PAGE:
Review: The Lesser Bohemians by Eimear McBride

In the run-up to the winner of the 2017 Baileys Prize being announced on June 7th, Becky Lea reads her way through the longlist and offers her thoughts.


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Like McBride’s first and spectacular novel, ‘A Girl is a Half-Formed Thing’, The Lesser Bohemians plays out in a stream of consciousness from the point of view of Eily. She’s eighteen and has recently moved to London from Ireland to start drama school, but she meets Stephen, an older man and well-regarded actor, who decides to take her home for the night. They both have issues locked in their respective pasts, but they fall swiftly into an intense relationship that could have severe consequences for both of them.

McBride’s fractured style means it takes a few pages to acquaint yourself with the rhythms of the prose. Once it clicks, it’s utterly absorbing and her mastery of language renders the familiar with the kind of poetry usually reserved for the extraordinary. We’re privy to all of Eily’s idealism and neuroses as she moves through this new relationship with Stephen.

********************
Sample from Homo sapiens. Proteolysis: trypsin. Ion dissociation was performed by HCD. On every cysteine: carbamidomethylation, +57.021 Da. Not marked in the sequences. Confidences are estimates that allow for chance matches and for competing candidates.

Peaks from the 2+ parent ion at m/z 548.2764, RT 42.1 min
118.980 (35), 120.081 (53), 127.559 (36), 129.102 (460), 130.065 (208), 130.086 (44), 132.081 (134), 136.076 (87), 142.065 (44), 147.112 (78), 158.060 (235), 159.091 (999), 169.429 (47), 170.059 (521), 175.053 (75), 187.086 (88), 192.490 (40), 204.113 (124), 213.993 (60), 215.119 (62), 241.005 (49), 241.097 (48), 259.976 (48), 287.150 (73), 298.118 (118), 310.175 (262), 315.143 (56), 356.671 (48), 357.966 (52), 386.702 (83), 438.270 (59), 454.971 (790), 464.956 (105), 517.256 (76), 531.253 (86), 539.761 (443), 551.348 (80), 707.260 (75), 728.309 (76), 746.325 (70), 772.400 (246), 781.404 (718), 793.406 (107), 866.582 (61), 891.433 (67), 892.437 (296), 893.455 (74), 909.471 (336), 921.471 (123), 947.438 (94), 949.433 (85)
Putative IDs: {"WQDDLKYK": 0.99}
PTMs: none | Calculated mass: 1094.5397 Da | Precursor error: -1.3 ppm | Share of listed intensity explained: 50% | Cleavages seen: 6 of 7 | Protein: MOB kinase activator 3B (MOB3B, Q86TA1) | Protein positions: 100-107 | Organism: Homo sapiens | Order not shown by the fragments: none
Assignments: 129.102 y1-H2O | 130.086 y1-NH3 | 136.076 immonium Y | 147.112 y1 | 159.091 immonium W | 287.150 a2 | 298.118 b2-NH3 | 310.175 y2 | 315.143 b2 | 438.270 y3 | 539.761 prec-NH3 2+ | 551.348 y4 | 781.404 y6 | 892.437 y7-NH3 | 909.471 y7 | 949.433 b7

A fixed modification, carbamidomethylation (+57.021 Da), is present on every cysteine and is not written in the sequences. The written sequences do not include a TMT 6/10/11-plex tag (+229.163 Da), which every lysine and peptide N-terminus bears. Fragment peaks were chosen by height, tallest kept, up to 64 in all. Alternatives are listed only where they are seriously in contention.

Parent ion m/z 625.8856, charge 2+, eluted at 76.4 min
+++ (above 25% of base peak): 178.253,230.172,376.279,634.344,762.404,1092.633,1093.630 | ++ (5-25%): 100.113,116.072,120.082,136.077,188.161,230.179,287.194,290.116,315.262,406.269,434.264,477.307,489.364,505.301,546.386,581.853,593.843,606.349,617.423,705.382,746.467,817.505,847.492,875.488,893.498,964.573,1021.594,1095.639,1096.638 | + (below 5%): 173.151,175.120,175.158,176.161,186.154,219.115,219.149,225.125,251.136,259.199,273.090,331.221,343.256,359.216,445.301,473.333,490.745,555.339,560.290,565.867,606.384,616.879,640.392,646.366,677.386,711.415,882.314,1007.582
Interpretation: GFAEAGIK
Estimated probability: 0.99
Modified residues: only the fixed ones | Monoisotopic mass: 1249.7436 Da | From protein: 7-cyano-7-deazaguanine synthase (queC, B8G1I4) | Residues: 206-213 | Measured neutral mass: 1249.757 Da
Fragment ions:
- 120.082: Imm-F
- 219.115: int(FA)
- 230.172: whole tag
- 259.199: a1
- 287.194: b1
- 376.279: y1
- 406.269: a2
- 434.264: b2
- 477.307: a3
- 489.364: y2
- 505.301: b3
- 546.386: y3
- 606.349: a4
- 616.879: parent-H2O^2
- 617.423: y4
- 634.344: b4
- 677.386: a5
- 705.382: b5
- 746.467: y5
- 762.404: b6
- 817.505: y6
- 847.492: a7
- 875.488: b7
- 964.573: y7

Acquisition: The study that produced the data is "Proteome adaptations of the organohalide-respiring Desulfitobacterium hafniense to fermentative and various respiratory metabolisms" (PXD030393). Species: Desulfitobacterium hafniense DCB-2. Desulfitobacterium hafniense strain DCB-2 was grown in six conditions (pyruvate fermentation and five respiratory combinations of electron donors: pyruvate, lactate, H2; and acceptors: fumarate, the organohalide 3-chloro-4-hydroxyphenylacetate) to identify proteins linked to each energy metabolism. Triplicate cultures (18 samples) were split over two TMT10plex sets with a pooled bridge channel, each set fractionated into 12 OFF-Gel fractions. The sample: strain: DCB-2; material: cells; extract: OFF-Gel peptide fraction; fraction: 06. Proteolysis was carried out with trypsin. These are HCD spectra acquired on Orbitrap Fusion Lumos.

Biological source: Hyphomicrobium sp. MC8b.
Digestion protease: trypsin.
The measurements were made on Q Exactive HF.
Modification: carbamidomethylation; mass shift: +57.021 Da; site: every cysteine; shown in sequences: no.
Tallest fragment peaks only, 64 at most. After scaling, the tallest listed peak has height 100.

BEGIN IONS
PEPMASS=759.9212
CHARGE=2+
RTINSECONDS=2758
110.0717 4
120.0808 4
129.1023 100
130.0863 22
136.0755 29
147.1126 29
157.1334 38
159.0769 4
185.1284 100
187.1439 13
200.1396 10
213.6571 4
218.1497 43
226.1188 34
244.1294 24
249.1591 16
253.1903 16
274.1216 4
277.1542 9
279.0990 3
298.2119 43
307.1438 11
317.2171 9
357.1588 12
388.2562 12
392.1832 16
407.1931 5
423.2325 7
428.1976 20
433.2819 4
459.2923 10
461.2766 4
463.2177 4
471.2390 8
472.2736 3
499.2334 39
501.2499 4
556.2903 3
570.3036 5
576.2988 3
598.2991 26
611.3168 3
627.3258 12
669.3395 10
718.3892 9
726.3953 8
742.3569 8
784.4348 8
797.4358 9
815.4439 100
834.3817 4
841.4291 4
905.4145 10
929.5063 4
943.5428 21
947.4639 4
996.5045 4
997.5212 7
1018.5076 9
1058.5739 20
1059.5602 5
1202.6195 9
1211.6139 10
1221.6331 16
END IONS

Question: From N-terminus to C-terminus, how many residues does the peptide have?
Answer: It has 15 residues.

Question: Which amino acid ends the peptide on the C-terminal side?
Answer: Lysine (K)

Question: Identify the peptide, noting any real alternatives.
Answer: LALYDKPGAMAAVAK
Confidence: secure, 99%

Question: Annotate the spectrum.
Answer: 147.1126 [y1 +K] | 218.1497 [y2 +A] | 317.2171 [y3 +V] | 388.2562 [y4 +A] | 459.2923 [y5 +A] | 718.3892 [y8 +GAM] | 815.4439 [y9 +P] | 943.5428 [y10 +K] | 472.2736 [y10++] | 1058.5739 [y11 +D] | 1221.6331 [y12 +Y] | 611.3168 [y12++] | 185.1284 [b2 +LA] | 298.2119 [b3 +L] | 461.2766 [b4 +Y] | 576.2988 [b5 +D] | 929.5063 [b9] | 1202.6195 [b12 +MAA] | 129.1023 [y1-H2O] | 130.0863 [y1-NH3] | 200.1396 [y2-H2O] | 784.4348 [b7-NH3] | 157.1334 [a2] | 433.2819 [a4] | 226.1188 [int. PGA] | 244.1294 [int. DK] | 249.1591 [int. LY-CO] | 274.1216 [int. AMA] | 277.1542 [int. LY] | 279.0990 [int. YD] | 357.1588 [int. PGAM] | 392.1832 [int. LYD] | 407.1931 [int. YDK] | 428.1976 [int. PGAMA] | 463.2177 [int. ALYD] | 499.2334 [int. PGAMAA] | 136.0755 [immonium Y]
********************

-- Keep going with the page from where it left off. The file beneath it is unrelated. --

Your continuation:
It begins as casual sex before tuning up to an intensity that surprises both of them. As it’s such an intrinsic element of their relationship, there is a lot of sex presented with the kind of frankness you don’t traditionally see. Gone are the kind of cringeworthy euphemisms that crop up in more romantic presentations and in their place are wry observations, awkwardness, and quirks. It’s intimate, but necessarily so.

Unfortunately, McBride manages to derail herself in the second half of the novel, during which we are treated to an extended monologue about Stephen’s past. This information is essential for where the plot ends up going, but it also loses the intimacy of the opening half of Eily’s perspective. That monologue also brings the dark subtext of the novel fully into the foreground, losing the power it had as the undercurrent. 

It’s a shame because the first half of the novel declines to conform to any convention and is all the richer for it. Fortunately, the emotional resonance is not completely lost and the tumultuous feeling of an intense first love remains the defining aspect of this extraordinary novel.